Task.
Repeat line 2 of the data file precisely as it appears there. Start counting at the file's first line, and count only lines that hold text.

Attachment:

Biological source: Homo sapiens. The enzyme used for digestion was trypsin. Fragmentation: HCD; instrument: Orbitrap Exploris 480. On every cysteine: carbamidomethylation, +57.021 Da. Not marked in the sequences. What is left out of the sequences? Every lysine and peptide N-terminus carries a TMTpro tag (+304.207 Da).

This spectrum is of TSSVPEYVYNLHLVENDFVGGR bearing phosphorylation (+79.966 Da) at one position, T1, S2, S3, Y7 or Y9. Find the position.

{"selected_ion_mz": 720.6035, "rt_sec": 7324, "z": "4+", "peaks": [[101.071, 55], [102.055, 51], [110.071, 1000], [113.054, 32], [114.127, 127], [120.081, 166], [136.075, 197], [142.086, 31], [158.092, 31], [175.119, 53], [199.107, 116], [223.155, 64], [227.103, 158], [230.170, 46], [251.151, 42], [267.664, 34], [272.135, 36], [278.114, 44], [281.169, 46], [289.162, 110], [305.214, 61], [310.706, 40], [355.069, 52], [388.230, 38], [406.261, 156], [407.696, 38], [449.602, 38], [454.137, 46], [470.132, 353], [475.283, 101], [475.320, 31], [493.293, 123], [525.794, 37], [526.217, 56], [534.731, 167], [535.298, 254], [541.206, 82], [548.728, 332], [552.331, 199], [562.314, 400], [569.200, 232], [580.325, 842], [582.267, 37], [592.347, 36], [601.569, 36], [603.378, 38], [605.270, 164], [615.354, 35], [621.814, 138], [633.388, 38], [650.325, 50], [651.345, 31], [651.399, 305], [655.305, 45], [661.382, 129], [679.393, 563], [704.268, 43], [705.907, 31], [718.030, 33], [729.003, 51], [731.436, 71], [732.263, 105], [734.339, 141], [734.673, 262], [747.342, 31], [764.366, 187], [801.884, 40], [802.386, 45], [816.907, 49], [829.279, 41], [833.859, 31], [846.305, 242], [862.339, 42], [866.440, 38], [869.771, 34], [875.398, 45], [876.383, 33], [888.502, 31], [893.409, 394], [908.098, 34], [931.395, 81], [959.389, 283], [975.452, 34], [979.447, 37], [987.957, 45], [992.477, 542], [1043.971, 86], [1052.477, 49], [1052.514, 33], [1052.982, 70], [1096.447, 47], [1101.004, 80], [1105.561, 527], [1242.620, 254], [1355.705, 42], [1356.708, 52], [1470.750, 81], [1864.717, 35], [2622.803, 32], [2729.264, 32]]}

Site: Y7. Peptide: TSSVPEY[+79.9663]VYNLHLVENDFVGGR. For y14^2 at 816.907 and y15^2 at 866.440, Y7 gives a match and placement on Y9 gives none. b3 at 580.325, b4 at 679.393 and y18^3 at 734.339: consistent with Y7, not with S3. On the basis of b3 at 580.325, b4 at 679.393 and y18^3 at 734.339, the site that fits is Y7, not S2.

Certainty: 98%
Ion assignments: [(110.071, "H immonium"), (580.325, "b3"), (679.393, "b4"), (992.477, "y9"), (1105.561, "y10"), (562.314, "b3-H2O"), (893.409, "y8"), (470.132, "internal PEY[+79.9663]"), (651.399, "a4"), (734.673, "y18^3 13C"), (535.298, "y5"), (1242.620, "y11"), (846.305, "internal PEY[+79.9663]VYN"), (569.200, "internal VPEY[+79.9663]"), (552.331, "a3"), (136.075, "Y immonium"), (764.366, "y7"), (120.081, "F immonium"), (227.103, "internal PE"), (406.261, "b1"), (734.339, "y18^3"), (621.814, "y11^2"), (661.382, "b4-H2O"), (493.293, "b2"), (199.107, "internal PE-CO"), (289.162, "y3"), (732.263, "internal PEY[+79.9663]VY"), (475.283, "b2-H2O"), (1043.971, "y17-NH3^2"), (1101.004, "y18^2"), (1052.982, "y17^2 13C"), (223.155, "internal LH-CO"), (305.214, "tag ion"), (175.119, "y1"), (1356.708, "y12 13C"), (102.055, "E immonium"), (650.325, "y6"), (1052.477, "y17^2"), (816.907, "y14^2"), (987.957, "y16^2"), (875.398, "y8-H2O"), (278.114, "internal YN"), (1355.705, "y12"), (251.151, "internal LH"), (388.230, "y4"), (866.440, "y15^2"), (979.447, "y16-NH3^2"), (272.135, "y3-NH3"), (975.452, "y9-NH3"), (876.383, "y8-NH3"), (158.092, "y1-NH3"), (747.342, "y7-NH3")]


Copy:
This spectrum is of TSSVPEYVYNLHLVENDFVGGR bearing phosphorylation (+79.966 Da) at one position, T1, S2, S3, Y7 or Y9. Find the position.